The Riverine Herald - - ECHUCA MOAMA AUTO -

Any­one who was around in in the 1980s would be fa­mil­iar with the Amer­i­can tele­vi­sion se­ries Knight Rider.

A big hit in its day, the crime-fight­ing show fol­lowed the ad­ven­tures of the epony­mous hero Michael Knight (played by David Has­sel­hoff) as he fought for the un­der­dog against the evil-do­ers of the world with the help of an ar­ti­fi­cially in­tel­li­gent car named KITT.

KITT was vir­tu­ally in­de­struc­tible and car­ried an arse­nal of tech­no­log­i­cal wiz­ardry that would put even the most ad­vanced James Bond gad­get­laden car to shame.

In re­al­ity, KITT was a mod­i­fied Pon­tiac Trans Am Fire­bird and this is where the hero of our story — Phil Candy — en­ters the pic­ture.

Phil’s jour­ney to the own­er­ship of a KITT-type car has oc­curred after a flir­ta­tion with a va­ri­ety of other ve­hi­cles.

His first car was a Holden LC To­rana two-door hatch­back which he had at age 18.

‘‘Then I had a HQ Holden wagon and then a Ford XC V8 panel van,’’ Phil said.

‘‘When I got mar­ried we had a HX Holden Pre­mier with a 350 Chev in it.

‘‘It dawned on me re­cently that I sold each of those cars for no more than $2500, but if I had kept those four cars I would have $100,000 sit­ting in my shed.’’

Phil works in the milk in­dus­try and is the pres­i­dent of the Echuca Bas­ket­ball As­so­ci­a­tion.

Through­out his work­ing life, he al­ways seemed to be driv­ing a com­pany car.

‘‘So I never re­ally needed to own my own car as such,’’ he said.

‘‘Buy­ing this (the Trans Am), I just love sit­ting out in the shed at night mak­ing re­pairs.

‘‘I’m no (me­chan­i­cal) ex­pert so that’s why Google and YouTube have be­come great friends.

‘‘I’ve got the car to the point where it’s re­li­able and run­ning well. Be­ing able to do the struts, ball joints and shock­ers your­self adds to the joy of own­ing it.’’ the front like its TV coun­ter­part KITT had, but it is still one cool look­ing piece of ma­chin­ery.

Phil’s Fire­bird has the orig­i­nal 350 Chev V8 en­gine un­der the hood and has been con­verted from an au­to­matic trans­mis­sion to a five-speed Toy­ota Cel­ica gear­box.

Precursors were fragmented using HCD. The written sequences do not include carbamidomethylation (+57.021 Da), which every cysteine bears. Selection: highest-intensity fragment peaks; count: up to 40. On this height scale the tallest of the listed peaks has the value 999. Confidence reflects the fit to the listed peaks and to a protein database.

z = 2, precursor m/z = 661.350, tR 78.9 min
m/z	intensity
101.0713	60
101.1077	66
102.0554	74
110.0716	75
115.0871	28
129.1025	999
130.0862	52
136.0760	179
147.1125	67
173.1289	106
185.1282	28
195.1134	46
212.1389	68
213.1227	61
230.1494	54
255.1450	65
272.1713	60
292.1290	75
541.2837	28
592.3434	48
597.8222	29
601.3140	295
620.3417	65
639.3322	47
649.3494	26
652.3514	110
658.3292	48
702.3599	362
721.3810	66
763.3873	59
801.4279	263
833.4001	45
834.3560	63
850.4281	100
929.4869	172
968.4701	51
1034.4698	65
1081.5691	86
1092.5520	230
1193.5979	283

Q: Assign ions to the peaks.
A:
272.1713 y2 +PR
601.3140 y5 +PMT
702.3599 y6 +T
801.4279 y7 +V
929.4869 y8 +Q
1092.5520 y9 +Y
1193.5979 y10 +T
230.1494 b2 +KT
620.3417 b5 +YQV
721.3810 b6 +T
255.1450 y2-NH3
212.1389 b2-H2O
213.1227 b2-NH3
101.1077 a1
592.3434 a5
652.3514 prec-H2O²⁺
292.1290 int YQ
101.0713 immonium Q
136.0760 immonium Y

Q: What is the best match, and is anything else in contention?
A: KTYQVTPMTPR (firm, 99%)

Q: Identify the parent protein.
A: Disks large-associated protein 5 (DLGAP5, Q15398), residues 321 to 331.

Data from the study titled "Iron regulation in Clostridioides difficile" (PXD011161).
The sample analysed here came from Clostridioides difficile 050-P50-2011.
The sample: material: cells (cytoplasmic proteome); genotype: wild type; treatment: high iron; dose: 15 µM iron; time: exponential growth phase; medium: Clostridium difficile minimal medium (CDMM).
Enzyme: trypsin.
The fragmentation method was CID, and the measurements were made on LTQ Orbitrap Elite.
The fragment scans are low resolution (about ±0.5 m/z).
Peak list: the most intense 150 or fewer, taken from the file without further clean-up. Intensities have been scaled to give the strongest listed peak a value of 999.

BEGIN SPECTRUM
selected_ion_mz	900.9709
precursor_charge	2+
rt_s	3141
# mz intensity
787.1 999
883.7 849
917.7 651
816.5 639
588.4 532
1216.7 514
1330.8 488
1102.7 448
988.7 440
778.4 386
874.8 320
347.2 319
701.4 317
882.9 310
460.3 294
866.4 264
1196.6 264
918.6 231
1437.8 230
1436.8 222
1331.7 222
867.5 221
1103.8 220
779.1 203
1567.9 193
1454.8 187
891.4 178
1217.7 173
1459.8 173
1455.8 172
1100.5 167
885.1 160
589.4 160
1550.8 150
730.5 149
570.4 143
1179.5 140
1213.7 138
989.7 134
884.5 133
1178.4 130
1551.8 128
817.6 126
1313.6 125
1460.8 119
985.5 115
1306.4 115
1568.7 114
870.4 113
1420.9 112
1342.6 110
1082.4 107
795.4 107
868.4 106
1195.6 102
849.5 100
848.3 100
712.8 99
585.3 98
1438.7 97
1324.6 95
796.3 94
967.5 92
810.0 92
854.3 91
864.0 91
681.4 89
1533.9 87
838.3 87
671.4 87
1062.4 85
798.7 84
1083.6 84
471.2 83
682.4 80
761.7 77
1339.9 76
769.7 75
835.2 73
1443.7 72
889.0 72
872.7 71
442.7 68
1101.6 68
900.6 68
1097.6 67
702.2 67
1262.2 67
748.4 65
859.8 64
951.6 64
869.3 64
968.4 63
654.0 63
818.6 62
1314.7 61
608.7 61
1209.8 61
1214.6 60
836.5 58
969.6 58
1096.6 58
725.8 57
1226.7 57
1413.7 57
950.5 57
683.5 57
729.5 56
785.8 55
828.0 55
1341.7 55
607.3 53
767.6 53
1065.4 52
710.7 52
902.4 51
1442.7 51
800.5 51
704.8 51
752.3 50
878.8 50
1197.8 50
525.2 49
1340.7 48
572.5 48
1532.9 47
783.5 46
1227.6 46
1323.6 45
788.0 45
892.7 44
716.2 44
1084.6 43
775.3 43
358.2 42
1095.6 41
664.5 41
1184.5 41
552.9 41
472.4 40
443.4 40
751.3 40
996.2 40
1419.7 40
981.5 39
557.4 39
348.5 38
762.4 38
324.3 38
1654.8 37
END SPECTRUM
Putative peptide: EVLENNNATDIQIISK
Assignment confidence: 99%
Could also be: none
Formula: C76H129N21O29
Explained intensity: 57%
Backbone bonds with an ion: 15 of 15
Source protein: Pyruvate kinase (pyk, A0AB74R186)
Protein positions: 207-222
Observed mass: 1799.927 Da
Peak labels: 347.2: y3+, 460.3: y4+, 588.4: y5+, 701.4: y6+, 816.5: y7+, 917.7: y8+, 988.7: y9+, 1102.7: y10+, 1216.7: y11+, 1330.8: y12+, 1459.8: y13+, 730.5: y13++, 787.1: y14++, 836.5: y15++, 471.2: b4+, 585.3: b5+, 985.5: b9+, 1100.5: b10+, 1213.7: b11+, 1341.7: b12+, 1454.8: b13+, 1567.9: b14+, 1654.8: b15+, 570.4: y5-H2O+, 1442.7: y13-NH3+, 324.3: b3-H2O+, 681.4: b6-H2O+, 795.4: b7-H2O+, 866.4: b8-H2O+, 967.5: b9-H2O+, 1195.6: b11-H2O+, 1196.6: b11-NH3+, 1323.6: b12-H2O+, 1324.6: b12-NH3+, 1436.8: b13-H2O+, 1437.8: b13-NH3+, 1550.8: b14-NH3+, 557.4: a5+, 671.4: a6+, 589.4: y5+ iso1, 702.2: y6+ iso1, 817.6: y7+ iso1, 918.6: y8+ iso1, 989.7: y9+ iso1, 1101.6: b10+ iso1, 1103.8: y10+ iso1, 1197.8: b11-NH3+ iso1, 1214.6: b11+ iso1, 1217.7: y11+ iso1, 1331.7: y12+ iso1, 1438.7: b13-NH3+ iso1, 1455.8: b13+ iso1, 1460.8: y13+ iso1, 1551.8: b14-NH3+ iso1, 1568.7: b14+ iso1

It also has the orig­i­nal Pon­tiac Trans Am al­loy wheels.

‘‘When I bought it off an old Ital­ian guy it was run­ning on LPG gas,’’ Phil said.

‘‘So when I drove it back from Mel­bourne, the first thing I did was rip off all the gas fit­tings and the gas tank.

‘‘I’ve put a new clutch in it and re­built the car­bies which had been dam­aged after run­ning on straight gas.

‘‘It is bizarre to own a quick, light V8 car and then fit it to run on LPG gas.

‘‘In my view if you can’t af­ford the fuel, don’t own the car.

‘‘I had the en­gine con­di­tioned, com­pres­sion test­ing and ev­ery­thing and the mo­tor is rock solid.’’

Phil said the Trans Am Fire­bird was a pop­u­lar model in the United States.

‘‘It was twinned with the Z28 Ca­maro,’’ he said.

‘‘It was pop­u­lar among col­lege kids. It was very af­ford­able and a lot of them were made, but not many found their way out here.

‘‘For some­thing that’s com­ing up 40 years old, it must have been pretty cool in its day.’’

Echuca Sig­narama put the fire­bird em­blem on the bon­net.

When re­leased in 1984, the car came with the op­tion of em­bla­zon­ing the fire­bird.

‘‘The yel­low colour is quite sub­stan­tial and I wanted to break it up a bit,’’ Phil said.

Phil did in­ves­ti­gate trans­form­ing the car from its fac­tory colour Yel­low Glow to the black of the Knight Rider model and it seemed the best op­tion was a vinyl wrap.